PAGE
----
I’ve always wondered why our American holiday, Thanksgiving, is on the fourth Thursday of November. So random. The first recorded harvest festival celebrated by the Pilgrims in 1621 wasn’t on a Thursday. It was a three-day feast that more likely occurred in September or even October to celebrate a bountiful harvest. But somehow Thursday became a tradition, one formalized as an official holiday by Abe Lincoln in 1863. Canada followed suit not long after with their own federally recognized Thanksgiving in 1879, though they opted for the second Monday in October. Equally random.
As newly arrived expats in Germany, we knew most folks would be going about business as usual on November 26th this year. Planning to have a quiet, small-scale traditional dinner for just the two of us at our rented flat on Thursday, we ditched that plan when Trav’s co-workers invited us to join most of the lab, including his boss and her family, to the local Christmas market. We eagerly accepted, enjoying a night filled with laughter, new friends, festive holiday decorations, and a very non-traditional dinner of crêpes, bratwurst, and glühwein.
Though the evening was quite fun, I still found myself lamenting the absence of a good ol’ turkey dinner with all the fixin’s, so we were both excited when another of Trav’s lab mates invited us to share dinner with some of their friends at their flat in Holzminden the following Saturday. Since the spirit of the holiday is universal, I really have no preference for what day we celebrate it each year; If you cook it, we will come.
Trav’s labmate who invited us is from Nepal but lived for years in the US, so she and her fiancé are quite familiar with Thanksgiving. Despite a last minute venue change to a friend’s flat that would accommodate our large group, we found their place near Holzminden’s Christmas Market (every village has one!) and were immediately made to feel welcome. The place smelled amazing with all the right holiday smells, within minutes we both had cocktails in hand, and the table was beautifully set. They had even printed out formal menus for every guest, laid out neatly on our plates.
Salad of the season with orange honey vinaigrette
Juicy turkey rubbed with chicken broth and soaked with champagne
Mashed potatoes seasoned with freshly ground pepper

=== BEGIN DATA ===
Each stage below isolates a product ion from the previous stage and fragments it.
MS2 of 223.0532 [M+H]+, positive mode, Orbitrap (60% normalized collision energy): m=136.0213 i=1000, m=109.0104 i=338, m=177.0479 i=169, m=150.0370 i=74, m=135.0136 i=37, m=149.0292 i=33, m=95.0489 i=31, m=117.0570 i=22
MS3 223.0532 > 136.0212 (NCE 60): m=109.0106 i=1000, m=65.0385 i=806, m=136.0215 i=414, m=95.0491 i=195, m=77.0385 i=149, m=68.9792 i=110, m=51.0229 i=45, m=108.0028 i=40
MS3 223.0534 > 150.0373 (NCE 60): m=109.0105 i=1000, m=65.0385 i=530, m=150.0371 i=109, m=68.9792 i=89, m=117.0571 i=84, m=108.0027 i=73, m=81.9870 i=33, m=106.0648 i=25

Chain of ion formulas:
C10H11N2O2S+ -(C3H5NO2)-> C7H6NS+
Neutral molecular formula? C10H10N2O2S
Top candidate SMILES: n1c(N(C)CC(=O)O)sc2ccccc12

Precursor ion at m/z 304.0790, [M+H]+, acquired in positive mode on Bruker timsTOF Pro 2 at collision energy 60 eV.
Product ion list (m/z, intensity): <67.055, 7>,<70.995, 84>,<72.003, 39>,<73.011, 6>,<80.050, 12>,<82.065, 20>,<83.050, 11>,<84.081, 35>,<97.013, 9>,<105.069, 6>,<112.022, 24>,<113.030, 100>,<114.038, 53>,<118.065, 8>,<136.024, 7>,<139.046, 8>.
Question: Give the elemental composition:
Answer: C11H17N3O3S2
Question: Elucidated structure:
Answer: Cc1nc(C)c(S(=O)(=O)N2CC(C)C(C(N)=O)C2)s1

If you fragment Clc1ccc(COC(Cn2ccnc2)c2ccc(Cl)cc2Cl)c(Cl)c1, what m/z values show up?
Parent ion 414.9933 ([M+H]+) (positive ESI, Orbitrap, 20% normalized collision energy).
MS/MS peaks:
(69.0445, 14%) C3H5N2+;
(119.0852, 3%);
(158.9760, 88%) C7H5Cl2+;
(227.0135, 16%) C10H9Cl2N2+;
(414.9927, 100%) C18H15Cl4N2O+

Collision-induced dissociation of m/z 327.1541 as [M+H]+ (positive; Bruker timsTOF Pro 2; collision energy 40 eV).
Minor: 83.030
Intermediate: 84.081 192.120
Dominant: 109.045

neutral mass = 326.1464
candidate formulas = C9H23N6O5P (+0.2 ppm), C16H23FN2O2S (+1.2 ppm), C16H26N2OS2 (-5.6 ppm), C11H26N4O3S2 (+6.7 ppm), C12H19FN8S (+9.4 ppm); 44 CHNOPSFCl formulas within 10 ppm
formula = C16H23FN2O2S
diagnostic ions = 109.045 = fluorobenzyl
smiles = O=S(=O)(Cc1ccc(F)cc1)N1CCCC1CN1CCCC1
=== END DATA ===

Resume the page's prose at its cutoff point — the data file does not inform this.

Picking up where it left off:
Baked sweet potatoes with oregano
Caramelized Brussels sprouts
Old fashioned apple pie
Along with a round of applause, a large hurrah went up as the turkey was placed before us. When a row of smart phones appeared next to our camera to snap photos of the golden bird, I was struck by how things have changed and how young our crowd of friends was. I’m not sure my mom ever took a photo of a Thanksgiving turkey, any of the countless feasts she’d prepared after an entire day in the kitchen, or even our family at dinner. At least I’ve never seen any photos like that.
My silent musings didn’t last long, just until someone handed me a heaping plate worthy of gracing any American dining table. For the first time since I was a kid, I ate Brussels sprouts, and for the first time in my life, I actually liked them. The turkey, which had been stuffed with orange wedges rather than a traditional rice or bread stuffing, was juicy and tasty, particularly drizzled in champagne sauce. And the cranberry sauce? Très magnifique! Hopefully our hosts will share the recipe so we can include it in future holiday dinners.
Before we could recover from dinner, we were hit with raspberry cheesecake and apple pie for dessert. Double whammy!
Around midnight, I started thinking we should probably get going, but we were having such a good time, it was nearly 2 am by the time we thanked our hosts and gathered up our things. We slowly made the hour-long drive back to Göttingen in the pouring rain, wearily climbing the winding stairs to our guesthouse just before 3 am. We were so exhausted, we didn’t even have the energy to answer a Skype request from Trav’s family in Idaho.
We hope everyone had a wonderful Thanksgiving!
Climbing into bed still stuffed from dinner, I fell asleep thinking of all the things for which I’m grateful, not the least of which is that Honest Abe declared Thanksgiving a one-day holiday. I simply wouldn’t survive a three-day feast.